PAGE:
But as the film builds and the Avengers take on their new nemesis Ultron (James Spader), we are reminded why we enjoyed the first film so much, it’s the camaraderie – even when it’s being tested – of the Avengers. It’s the way they exchange quips, the way they interact, how they piss each other off, and ultimately how they all come together.
The film may be a mega-blockbuster but Whedon knows how to bring it in to remind us that despite having to save the world yet again, this is a film about a small group of characters that we love. Whedon also knows how to make a running gag about bad language or no one being able to lift Thor’s hammer pay off. And I also enjoy that he even managed to slip in references to Samuel Beckett and Eugene O’Neill.
Once again the cast is great.
James Spader (in voice only) has a blast as Ultron although I’m not completely sold on his look. But Spader’s delivery is great. The new additions of the twins Aaron Taylor-Johnson (of “Kick-Ass”) as Quicksilver and Elizabeth Olsen as Scarlet Witch are solid although I think I prefer Evan Peters (ironically also of “Kick-Ass”) who played Quicksilver in “X-Men: Days of Future Past.” Comic book fans actually have two sets of these twins now in the film world and each with a completely different origin. Can you say parallel universe? As my guest blogger Ramie Tateishi put it, “Comic book fans are used to the idea of parallel universes where familiar things appear differently.”
But the core Avengers team still glows with perfect casting. The old-fashioned charm of Chris Evan’s Captain American and earnest heroics of Chris Hemsworth’s Thor play delightfully off of Robert Downey, Jr.’s snarky Tony Stark/Iron Man. Similarly Tony Stark’s ego is nicely contrasted by Mark Ruffalo’s more humble Bruce Banner. And Scarlett Johansson as Black Widow once again proves that female characters don’t have to be mere set dressing or romantic interest in an action film pumped up on testosterone.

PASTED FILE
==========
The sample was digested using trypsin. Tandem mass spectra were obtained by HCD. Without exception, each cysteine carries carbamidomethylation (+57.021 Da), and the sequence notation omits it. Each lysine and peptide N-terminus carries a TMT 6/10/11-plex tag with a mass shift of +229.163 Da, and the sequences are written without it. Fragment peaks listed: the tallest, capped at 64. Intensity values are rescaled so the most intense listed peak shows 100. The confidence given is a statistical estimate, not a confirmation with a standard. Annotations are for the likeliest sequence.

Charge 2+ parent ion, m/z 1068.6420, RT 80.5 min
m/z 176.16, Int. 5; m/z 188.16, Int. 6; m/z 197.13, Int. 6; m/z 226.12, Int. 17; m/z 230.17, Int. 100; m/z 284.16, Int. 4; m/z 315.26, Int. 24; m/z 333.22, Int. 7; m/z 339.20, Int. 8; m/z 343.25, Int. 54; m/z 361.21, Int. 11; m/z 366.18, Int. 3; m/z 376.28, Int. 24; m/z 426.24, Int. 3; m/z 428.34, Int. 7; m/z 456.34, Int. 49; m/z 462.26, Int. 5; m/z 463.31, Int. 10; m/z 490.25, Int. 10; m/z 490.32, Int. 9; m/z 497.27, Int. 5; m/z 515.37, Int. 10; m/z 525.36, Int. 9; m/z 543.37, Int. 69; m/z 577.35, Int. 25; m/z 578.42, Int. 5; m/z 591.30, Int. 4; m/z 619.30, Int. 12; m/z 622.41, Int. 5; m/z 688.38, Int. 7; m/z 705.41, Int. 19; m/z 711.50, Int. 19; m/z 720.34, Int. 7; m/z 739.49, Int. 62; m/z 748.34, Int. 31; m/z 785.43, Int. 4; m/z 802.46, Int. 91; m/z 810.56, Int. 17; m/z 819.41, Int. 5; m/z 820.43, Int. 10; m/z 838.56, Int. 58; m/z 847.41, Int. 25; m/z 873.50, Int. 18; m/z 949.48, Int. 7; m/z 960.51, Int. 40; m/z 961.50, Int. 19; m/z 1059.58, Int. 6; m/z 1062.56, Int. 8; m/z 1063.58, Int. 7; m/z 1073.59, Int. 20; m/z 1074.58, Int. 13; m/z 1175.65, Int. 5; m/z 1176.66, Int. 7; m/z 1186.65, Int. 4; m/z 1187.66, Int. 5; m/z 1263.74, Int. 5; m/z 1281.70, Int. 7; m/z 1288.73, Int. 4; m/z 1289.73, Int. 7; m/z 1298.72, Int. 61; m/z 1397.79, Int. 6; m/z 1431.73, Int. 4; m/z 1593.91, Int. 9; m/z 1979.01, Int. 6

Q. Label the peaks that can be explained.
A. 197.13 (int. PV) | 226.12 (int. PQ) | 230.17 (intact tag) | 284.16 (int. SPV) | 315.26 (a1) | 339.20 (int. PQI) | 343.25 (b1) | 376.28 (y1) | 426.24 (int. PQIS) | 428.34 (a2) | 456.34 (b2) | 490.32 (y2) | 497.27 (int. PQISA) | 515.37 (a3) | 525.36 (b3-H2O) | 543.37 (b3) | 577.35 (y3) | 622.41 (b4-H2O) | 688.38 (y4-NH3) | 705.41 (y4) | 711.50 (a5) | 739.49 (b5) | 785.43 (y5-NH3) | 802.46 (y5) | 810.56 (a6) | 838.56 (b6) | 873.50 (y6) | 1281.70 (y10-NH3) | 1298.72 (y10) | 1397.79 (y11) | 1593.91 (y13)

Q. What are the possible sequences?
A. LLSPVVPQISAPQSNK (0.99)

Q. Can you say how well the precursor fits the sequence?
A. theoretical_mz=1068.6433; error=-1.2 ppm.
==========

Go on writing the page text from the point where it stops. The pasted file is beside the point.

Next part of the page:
When the film finally reaches the climax it has earned, we are sucked back into the superhero universe and are more welcoming of the CGI effects. But still, the film packs in more than it needs. As with “Guardians of the Galaxy,” fans are less won over by the special effects than the characters. We can watch “Guardians” and the first “Avengers” film over and over and over again because it’s like hanging out with best friends. And like best friends, it’s less about what we do with them and more about just enjoying their company.
So I would have been happy to see less time on the big effects in “Ultron” in exchange for a few more scenes of the Avengers just hanging out and maybe sharing some shawarma. But I suspect that Whedon had to fight battles perhaps on par with that of the Avengers trying to convince Marvel and/or Disney that maybe the film could be smaller rather than bigger. Whedon, as he has proven in his TV show "Buffy" and "Firefly," is best at the more intimate stuff, at highlighting the mundane amidst fighting demons, saving the planet, or other such shenanigans.
The only thing that got streamlined for this sequel is dropping "The" from "The Avengers" in the title. Other than that, everything else got inflated and it didn't need to be. Whedon is good at the little things and at dialogue scenes, and I wish "Age of Ultron" had found more time for both.
With “Avengers: Age of Ultron” (rated PG-13 for intense sequences of sci-fi action, violence and destruction, and for some suggestive comments) Whedon delivers enough fun, action, and engaging team banter that fans will exit pleased but perhaps not giddy with joy.